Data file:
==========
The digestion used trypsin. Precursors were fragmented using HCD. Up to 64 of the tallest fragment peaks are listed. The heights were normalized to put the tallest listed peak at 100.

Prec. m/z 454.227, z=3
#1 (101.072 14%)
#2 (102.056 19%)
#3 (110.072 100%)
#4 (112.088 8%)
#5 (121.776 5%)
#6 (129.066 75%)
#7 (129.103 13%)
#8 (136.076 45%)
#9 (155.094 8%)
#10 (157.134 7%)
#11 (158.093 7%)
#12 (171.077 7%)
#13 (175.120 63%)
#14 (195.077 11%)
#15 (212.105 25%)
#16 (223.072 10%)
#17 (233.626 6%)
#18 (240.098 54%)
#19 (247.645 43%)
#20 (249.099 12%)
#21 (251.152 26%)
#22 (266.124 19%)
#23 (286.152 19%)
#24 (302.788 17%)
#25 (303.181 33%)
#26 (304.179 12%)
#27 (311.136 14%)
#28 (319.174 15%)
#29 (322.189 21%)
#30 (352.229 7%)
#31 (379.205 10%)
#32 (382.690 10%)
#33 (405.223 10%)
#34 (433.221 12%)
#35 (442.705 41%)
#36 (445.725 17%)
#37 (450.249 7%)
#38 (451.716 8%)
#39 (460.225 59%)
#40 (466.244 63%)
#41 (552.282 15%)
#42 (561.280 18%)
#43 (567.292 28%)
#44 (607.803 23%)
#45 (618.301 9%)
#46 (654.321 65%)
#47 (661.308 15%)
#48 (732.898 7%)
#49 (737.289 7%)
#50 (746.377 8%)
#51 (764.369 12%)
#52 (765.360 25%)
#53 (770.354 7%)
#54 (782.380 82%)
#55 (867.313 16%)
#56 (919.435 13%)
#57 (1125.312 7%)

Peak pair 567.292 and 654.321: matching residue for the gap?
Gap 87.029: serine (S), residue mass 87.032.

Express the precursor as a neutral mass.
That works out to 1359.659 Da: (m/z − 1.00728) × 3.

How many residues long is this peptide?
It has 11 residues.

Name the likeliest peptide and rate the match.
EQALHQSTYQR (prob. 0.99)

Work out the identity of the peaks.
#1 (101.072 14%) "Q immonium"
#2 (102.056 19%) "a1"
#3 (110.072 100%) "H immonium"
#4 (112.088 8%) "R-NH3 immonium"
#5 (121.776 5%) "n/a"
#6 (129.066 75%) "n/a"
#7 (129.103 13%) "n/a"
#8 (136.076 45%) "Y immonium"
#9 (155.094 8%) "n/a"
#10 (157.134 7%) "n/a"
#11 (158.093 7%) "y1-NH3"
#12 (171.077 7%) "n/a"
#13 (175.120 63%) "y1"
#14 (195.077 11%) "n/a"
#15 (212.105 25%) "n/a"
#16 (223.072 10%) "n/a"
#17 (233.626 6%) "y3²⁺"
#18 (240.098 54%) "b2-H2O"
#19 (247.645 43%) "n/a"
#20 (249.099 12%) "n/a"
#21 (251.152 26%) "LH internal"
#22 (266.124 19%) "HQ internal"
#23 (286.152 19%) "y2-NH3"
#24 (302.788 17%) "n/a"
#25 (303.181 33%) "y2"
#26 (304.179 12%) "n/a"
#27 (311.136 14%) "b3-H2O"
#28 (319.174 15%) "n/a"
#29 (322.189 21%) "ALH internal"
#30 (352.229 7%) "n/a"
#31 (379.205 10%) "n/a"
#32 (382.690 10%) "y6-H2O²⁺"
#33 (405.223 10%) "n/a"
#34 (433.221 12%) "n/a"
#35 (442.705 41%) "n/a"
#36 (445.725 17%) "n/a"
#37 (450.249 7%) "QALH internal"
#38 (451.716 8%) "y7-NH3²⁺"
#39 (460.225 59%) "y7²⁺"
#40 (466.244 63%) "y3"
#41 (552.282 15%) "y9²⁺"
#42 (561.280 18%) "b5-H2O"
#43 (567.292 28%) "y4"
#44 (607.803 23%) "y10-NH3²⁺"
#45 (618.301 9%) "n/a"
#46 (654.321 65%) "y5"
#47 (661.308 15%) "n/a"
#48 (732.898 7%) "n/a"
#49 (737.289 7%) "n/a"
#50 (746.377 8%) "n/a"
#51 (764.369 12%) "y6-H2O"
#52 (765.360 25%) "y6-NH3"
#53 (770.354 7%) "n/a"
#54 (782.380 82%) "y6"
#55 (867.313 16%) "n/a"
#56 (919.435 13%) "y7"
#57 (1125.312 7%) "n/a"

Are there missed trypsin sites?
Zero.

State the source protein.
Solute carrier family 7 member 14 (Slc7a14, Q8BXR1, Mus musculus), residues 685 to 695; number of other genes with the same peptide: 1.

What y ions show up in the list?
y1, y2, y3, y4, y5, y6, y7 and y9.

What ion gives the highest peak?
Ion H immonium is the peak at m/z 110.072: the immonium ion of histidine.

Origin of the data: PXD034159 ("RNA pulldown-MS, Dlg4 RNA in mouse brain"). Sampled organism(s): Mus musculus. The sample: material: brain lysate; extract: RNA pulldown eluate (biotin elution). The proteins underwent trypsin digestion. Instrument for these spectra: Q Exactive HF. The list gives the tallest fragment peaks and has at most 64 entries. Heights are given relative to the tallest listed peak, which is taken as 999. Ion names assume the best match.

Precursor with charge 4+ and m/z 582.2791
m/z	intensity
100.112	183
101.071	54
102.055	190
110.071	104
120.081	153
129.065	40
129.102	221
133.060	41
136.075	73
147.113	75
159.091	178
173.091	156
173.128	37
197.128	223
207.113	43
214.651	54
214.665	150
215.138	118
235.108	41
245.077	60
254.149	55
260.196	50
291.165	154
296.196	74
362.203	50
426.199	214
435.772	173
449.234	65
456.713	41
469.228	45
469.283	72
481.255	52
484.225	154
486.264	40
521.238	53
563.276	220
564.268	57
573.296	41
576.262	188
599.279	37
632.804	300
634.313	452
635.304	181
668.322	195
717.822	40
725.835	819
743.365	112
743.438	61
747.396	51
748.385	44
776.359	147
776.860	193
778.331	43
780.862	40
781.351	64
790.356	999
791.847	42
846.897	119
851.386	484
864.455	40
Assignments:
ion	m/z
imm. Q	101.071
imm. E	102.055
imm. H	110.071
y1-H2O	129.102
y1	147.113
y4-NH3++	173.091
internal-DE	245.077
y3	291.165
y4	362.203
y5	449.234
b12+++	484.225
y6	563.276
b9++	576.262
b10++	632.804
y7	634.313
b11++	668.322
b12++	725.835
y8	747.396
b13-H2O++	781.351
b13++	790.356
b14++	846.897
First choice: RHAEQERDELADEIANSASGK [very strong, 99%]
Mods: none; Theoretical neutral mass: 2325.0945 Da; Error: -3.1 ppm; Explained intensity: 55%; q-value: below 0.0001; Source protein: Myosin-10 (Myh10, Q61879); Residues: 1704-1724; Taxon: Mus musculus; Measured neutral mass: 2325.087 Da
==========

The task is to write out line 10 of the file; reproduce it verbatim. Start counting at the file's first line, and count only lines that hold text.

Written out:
#8 (136.076 45%)